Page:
Within a relatively short distance from New York City’s media and technology centers sits Montclair State University’s new School of Communication and Media building.
Like those renowned Big Apple companies, MSU officials say that the school is making a name for itself in creating “the most technologically advanced media and production facility” of any U.S. higher education institution.
The 105,000-square-foot, $55.8 million-dollar facility, which opened its doors in late September, was built to prepare its students to work in an industry that’s now undergoing a seismic transformation and will continue to do so in the foreseeable future.
The new building presents “an opportunity for Montclair State University to be one of the leaders in the nation in communication and media,” said Keith Strudler, the school’s director.
Since its opening, the school has hosted a few notable media events, including the New Jersey lieutenant gubernatorial debate and Supreme Court Associate Justice Ruth Bader Ginsburg discussing scenes in a Shakespeare play during a roundtable debate.
Entering the school, visitors immediately see students and faculty interacting with each other in numerous open areas. Near the building’s front entrance is one of the school’s main attractions: a spacious room known as the “News Lab,” where students and their instructors can be found producing broadcast news segments or engaging in other news-gathering activities.
The facility also features other broadcast-ready studios and control rooms, all of them built to integrate with the school’s media platforms, multimedia labs, advanced audio production center, learning spaces, work rooms, 187-seat presentation room with six remote cameras, film studio, 40-seat screening room and a room specifically designed for creating sound effects.
4K Broadcast Production Studio
One of the school’s highlights is a 4K broadcast production studio and control room, the first one in the nation to be located on a university campus. The broadcasts produced by this facility are clearer and more detailed than full high-definition television broadcasts.
Nicholas Tzanis, the school’s director of broadcast and media operations, said that the school built the 4K studio to provide students with the broadcast technology of the future. “The reason we offer 4K is because of consumer trends. Netflix and Amazon are already giving us 4K content, and it’s a matter of time before the networks start offering 4K content. We looked at the crystal ball and decided to build the [4K] facility. In five years from now, we will still have a viable program.”
Tzanis, who spent more than two decades working in various positions at NBC, CNBC and MSNBC, said that the school’s technology and collaborative teaching methods are needed to fully provide its students with the skills needed for handling the multiple tasks required of today’s professional communicators.
“If you look at the current landscape of what is going on in this industry, you’re no longer just a camera operator or an editor. There is an expectation that you can produce, write, edit and shoot your own package,” Tzanis said. “They have to be like a Swiss army knife because the industry calls for it.”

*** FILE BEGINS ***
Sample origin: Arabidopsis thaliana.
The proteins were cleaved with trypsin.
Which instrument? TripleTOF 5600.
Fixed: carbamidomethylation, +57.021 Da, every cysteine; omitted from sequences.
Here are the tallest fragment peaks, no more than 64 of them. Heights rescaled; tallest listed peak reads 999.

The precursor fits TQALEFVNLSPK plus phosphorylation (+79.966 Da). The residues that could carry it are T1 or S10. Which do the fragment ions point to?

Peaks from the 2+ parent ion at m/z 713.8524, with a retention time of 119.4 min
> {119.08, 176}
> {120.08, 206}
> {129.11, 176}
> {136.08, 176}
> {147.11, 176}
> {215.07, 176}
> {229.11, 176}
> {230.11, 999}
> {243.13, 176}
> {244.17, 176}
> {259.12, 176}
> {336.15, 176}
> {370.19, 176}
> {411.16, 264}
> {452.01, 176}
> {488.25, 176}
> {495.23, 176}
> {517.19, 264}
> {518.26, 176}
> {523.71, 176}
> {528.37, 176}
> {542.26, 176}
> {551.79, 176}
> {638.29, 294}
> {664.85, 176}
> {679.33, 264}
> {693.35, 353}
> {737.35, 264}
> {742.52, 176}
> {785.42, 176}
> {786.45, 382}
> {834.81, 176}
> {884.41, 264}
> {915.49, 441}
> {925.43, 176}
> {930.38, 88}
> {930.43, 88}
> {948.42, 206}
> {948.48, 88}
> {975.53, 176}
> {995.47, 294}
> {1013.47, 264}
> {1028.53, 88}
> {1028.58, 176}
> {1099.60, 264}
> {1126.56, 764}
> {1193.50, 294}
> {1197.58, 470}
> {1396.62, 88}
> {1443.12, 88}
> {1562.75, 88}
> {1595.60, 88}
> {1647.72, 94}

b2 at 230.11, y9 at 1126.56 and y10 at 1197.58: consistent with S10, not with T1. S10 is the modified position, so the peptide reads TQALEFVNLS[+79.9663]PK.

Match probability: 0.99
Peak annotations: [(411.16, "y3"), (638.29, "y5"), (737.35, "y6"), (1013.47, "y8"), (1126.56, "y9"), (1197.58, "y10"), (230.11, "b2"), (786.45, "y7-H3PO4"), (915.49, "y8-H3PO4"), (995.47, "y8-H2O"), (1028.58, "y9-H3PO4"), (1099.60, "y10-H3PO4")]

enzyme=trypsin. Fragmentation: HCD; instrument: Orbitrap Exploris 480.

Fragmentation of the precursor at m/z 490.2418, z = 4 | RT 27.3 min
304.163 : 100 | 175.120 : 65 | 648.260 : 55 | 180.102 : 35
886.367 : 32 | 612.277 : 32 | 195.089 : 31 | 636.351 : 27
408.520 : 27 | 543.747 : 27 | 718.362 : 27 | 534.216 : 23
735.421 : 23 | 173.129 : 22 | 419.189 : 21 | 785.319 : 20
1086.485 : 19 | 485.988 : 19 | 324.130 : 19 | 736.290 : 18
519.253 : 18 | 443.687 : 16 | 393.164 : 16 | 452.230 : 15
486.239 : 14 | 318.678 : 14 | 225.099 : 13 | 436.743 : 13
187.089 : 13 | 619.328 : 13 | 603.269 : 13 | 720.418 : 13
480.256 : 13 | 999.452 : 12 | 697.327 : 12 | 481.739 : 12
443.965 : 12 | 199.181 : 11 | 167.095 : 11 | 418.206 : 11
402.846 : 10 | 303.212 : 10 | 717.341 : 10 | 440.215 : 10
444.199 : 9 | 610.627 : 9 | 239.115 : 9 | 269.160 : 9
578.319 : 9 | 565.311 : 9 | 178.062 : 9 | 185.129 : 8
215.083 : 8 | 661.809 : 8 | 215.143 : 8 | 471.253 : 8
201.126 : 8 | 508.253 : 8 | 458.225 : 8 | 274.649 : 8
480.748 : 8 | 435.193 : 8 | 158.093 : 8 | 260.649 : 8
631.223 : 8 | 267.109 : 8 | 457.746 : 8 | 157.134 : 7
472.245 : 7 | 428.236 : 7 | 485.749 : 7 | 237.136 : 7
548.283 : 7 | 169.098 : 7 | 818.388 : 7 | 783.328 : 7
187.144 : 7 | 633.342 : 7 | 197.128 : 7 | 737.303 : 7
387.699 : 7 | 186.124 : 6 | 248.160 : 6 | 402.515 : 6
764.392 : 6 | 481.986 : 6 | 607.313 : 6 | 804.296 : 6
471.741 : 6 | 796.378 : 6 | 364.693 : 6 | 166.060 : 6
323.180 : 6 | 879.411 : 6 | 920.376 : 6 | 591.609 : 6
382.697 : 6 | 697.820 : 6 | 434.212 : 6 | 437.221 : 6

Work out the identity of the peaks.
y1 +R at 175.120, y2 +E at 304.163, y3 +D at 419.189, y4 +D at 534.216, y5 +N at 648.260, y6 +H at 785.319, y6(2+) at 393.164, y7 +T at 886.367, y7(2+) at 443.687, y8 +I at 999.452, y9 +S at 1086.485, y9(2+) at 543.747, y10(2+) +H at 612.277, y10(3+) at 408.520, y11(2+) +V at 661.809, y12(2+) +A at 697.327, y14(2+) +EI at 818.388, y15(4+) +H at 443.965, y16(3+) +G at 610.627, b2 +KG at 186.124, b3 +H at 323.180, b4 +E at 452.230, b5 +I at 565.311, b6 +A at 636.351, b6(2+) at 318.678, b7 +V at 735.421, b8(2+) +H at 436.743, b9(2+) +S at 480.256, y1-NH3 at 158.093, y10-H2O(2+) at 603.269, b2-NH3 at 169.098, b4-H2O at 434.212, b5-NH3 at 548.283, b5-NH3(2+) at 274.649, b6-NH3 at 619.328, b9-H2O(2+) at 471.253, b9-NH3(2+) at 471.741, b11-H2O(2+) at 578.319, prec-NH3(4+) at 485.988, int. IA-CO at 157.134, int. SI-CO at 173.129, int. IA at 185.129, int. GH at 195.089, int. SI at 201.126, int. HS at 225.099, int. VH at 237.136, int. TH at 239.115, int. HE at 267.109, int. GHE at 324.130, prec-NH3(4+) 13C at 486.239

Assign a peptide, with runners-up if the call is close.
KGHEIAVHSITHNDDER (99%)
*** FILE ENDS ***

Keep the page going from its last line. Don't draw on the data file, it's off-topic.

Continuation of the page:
Relationship with Sony
The school’s state-of-the-art technology is the result of a long-term strategic alliance between the university and Sony Electronics. John Garmendi, national account manager at Sony Professional Solutions of America (Park Ridge), said that the alliance between Sony and the university underscores Sony’s commitment to higher education.
“The relationship between the two organizations dates back nearly a decade, to the school’s first uses of Sony high-definition professional equipment. There is growing demand for 4K content and for future professionals trained in the latest production technologies. This trend, combined with Montclair State’s creative and active learning approach to education, laid the foundation for building this unique facility and industry resource,” Garmendi said.
The university’s radio station, WMSU-FM, the student newspaper, The Montclarion, and some communication and media departments, all of which were scattered around the campus, are now housed in the new facility to help spur greater collaboration among students studying communications, journalism, broadcast and digital media, public relations and related fields. The growing convergence of these fields played an important role in the creation of the school and in the development of the curriculum, which will prepare students for the rapid changes occurring in this business.
“We had these different departments across campus that did stuff in various communication and media fields. The goal of building a new school was to bring them all together,” Strudler said. “Our students will leave here with malleable and multifaceted skill sets working in a converged space.”
Besides training students to become tomorrow’s communication and media professionals, the school offers an alternative location for filmmakers, public relations and advertising agencies, and others in similar industries to produce their projects. “We’re open for business,” Strudler said.
School officials also say that their students have a great opportunity to work with industry professionals to gain valuable experience prior to graduation—and, perhaps, a job.
The school is also attracting a lot of attention from students seeking to continue their education.
“Prospective students and their parents who come here are duly impressed,” Strudler noted. “We are going to quickly become a first-choice school in places where they had not ever thought of us before. The goal is to increasingly offer the opportunity to qualified students, bringing the best and brightest kids here, and let them create.”